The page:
Yesterday my family packed up all of my sister's stuff and moved her up to the University of Florida. This is the next step in her journey into a life in the cattle business, and I'm so excited for her! But at the same time, I am short a sister. The era in our life where we shared a room and most of our lives is coming to and end and the chapter of adulthood and long-distance phone calls has begun.
|our toast goodbye on our last night as roomies|
But as much as I miss my sister living here, I know I can call her whenever I want and she is just a short road trip away. I am not the one who misses her the most.
These guys are.
|Photo credits Lisaset Photography. Check her out!|
Nearly every single animal on this farm was passionately loved and cared for by Katie. The horses, cows, cats, and dogs began and ended their day when Katie came out to feed them. In fact, there is a worn path between our house and the barn that Katie walked every day. There are fences that she tacked up, mother cows who she gentled enough to trust us, tack she sorted and maintained, stalls she mucked, breezeways she swept clean, energetic blue heeler puppies she played with, and bales and bales of hay she fed over the winters.
You can't replace that by a phone call.
This morning after I came in from the barn after feeding animals, I looked at the back door and saw this:
Our border collie Eli was just sitting there, waiting for Katie.
Seeing the hole she left in this farm by leaving, all the animals who miss her and all the tasks that might get left undone makes me wonder...what does it take to make an impact on a farm like that?
I believe that it's the Farm Girl Spirit.
Through the modernization and the urbanization of our country, the idea of a farm girl has become blurred and morphed. Some are so far removed from a rural zip code they picture a little pig-tailed and innocent Fern Arable, naive and obedient. Others, through the media's portrayal of what it looks like to live in the rural south (I'm looking at you, Party Down South!), picture a skinny brunette with bad highlights and dark eyeliner, who gets in bar fights and wears nothing but cutoffs and Jack Daniels tshirts. And obviously only uses hay lofts for...other things.
(Honestly, I need a whole other article to give my two cents on that image.)
But through living on a farm, I know that the Farm Girl Spirit is not just about saying "y'all" and going mudding. Nor is it about wearing overalls and knowing nothing except for feeding pigs and saying "yes, Pa!" It's about being what it takes to do one of the hardest jobs you'll ever love.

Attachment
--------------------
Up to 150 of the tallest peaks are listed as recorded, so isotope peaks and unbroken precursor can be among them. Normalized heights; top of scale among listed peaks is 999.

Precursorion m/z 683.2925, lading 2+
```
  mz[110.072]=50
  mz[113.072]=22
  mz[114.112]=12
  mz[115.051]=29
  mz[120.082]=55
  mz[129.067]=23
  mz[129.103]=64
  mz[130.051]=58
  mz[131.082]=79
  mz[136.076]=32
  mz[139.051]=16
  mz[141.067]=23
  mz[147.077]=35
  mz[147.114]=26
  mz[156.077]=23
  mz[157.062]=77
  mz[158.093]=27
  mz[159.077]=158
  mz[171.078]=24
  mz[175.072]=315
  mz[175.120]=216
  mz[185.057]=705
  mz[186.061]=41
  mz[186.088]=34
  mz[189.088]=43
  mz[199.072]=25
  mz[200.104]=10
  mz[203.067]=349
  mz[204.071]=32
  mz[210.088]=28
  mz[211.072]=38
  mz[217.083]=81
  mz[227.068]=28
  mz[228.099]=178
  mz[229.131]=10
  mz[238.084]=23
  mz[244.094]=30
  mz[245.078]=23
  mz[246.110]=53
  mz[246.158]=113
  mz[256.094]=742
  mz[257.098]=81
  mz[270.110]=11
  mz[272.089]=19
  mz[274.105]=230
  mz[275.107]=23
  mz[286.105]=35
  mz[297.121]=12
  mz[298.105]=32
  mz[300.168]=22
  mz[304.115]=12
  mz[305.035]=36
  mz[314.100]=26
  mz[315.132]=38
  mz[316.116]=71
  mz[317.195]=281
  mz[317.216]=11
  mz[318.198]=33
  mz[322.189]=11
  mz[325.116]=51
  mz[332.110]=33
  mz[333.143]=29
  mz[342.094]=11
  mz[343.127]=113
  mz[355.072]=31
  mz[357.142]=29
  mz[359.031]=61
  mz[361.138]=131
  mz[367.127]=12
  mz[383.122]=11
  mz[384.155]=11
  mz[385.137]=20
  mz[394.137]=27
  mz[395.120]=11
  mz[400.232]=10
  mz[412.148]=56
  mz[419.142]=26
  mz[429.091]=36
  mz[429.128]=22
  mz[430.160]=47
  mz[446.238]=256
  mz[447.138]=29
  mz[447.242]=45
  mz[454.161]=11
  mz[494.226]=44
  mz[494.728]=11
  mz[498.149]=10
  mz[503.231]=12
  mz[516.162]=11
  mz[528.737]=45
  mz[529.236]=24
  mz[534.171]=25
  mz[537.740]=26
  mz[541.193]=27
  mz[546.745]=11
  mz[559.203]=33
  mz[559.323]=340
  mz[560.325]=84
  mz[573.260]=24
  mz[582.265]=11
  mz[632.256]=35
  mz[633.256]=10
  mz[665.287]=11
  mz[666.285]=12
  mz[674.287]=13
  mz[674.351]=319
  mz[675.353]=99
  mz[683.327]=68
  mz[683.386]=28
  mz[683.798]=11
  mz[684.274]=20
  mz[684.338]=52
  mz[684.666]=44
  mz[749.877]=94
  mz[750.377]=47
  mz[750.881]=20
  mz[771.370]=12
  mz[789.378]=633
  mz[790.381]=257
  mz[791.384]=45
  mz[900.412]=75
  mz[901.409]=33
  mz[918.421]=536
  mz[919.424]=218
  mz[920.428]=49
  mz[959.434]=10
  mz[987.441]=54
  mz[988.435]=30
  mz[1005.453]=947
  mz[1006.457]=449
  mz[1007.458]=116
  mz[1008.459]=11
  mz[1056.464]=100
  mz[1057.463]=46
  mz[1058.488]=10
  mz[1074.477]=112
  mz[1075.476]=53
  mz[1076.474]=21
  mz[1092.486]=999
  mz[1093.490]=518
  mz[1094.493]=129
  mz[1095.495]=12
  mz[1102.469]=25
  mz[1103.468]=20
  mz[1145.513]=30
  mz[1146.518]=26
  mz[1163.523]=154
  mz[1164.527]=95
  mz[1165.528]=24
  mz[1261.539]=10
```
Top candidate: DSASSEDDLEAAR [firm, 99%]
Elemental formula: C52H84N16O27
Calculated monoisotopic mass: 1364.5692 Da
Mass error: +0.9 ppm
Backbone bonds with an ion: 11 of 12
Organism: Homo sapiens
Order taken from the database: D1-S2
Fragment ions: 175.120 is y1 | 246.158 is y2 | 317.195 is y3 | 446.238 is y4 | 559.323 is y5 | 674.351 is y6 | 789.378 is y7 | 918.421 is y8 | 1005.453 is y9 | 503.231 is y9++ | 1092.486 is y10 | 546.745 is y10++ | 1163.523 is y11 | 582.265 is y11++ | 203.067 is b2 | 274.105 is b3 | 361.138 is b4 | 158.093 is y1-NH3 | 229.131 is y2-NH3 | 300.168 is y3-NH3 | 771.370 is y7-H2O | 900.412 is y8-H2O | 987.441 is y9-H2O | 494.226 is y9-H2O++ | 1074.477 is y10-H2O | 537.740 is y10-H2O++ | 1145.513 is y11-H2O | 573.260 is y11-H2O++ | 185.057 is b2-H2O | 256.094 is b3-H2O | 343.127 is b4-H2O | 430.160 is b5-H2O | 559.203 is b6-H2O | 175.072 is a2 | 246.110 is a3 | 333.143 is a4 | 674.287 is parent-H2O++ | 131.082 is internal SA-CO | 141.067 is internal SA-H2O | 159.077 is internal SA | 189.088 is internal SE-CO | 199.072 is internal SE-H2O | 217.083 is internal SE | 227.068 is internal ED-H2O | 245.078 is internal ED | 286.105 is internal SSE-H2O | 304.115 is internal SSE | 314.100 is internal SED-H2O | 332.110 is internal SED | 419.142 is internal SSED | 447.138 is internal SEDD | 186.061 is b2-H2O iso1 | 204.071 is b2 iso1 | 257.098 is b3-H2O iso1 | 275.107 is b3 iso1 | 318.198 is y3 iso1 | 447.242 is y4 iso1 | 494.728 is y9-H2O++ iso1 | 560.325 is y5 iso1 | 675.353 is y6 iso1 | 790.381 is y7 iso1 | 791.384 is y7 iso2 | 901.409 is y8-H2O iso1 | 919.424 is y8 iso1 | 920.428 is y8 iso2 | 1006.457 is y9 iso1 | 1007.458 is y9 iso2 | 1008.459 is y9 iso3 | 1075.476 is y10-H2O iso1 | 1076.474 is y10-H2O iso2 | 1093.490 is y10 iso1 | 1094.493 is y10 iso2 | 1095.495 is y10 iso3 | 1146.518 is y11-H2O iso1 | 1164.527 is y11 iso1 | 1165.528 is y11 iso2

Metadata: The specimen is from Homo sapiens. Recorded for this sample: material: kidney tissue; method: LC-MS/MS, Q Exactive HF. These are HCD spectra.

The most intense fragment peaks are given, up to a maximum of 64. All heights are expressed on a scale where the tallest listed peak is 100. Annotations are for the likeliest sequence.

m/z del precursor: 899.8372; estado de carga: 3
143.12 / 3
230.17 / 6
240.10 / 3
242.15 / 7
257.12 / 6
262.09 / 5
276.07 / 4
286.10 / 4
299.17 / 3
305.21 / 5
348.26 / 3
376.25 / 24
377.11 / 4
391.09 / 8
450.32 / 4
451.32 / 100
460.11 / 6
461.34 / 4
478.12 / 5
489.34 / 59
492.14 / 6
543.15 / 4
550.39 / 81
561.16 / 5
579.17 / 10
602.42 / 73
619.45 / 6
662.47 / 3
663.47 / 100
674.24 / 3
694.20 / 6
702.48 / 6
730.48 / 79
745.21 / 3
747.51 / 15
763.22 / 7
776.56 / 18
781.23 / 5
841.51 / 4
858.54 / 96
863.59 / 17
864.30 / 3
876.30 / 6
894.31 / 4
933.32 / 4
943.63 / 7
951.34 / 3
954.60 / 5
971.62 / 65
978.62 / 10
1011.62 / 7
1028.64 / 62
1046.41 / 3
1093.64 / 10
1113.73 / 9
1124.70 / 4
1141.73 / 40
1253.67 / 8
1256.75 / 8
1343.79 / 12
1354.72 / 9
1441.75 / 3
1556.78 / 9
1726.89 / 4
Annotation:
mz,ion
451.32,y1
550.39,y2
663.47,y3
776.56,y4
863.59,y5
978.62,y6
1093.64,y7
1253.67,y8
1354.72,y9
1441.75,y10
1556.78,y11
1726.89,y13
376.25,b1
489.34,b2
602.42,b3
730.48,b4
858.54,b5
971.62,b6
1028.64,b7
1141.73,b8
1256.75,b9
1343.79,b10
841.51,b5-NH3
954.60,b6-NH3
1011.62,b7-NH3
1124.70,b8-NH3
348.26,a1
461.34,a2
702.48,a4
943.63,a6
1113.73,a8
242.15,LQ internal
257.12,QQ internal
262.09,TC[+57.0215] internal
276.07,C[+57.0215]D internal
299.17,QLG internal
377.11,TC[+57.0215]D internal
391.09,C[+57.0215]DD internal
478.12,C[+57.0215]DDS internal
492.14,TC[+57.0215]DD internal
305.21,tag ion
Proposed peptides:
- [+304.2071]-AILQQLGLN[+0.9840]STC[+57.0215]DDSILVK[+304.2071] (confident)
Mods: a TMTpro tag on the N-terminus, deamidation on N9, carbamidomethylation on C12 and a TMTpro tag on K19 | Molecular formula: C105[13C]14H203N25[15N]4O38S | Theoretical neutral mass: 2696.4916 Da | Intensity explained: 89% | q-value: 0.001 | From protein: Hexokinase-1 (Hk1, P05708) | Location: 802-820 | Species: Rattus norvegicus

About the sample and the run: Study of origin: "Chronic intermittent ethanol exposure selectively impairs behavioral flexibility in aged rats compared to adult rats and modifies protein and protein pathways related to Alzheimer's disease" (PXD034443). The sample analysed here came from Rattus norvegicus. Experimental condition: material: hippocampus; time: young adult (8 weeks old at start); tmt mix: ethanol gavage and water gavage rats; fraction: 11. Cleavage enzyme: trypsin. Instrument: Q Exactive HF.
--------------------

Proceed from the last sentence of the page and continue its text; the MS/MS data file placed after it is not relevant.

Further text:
The Farm Girl Spirit is compassion. I see a lot of articles of critics shaming farmers for their mistreatment of animals. While I don't pretend to know everything about large, corporate farming, I do know that there are countless small farms with girls like Katie on them. Girls who pay attention to every little detail, treating sores and cuts and feeding extra to a bullied cow. They aren't afraid to love something wholeheartedly even if they can't love it forever.
The Farm Girl Spirit is patience. Animals aren't smart, and plants don't grow in time-lapse mode. But a true farm girl is willing to wait on good things and to keep her cool in frustration. That plant that keeps withering, that cow who refuses to budge (there's one in every herd!)-- a farm girl keeps her head level and is willing to wait.
The Farm Girl Spirit is dedication. Wake up every morning with the sun and get to work, no questions asked. A farm girl knows she can't and won't just give up when she doesn't 'feel like it' any more.
The Farm Girl Spirit is stewardship and responsibility. Growing up my Granny left notes all over the farm, "Shut the gate," "Put it back where you found it." A farm girl understands the value of the tools and equipment she works with and takes good care of them. She knows what it means to have to answer for her mistakes, so she tries not to make them.
The Farm Girl Spirit is determination an ingenuity. Feminism is trendy talk these days, and there have been times when farm women have made an easy target. Did you know that farm women in Wyoming and Utah were some of the first women to get the vote in America? They earned the respect of the men in the area because of their ability to rise up and meet the mental and physical demands of settling the West. Because the truth is, when it comes to manual labor men have a leg up. On average they are taller and stronger, whereas women are tiny and delicate. But that does not in any way mean that a farm girl cannot accept a challenge. A farm girl knows her weaknesses and works around them, building her body and using her head. Because she doesn't take 'no' for an answer.
Lastly, The Farm Girl Spirit is pursuit of knowledge. Whether that knowledge comes from proven tradition passed down for generations or the latest research, farm girls do what they can to learn more. They are not satisfied with doing what they're told; they want to know the how and the why. They read books on grass production and stay up late prying knowledge out of parents and mentors. They drive four hours on their own accord to attend workshops and have a cow's hormonal cycle on display in their bedroom. That's Katie. And that pursuit of knowledge has whisked her away.
Now that she's gone, I'm the farm girl. I'm the one the cows holler at and the horses nudge. And now I have to ask myself: can I do it?
Can I capture the Farm Girl Spirit?
I hope I can.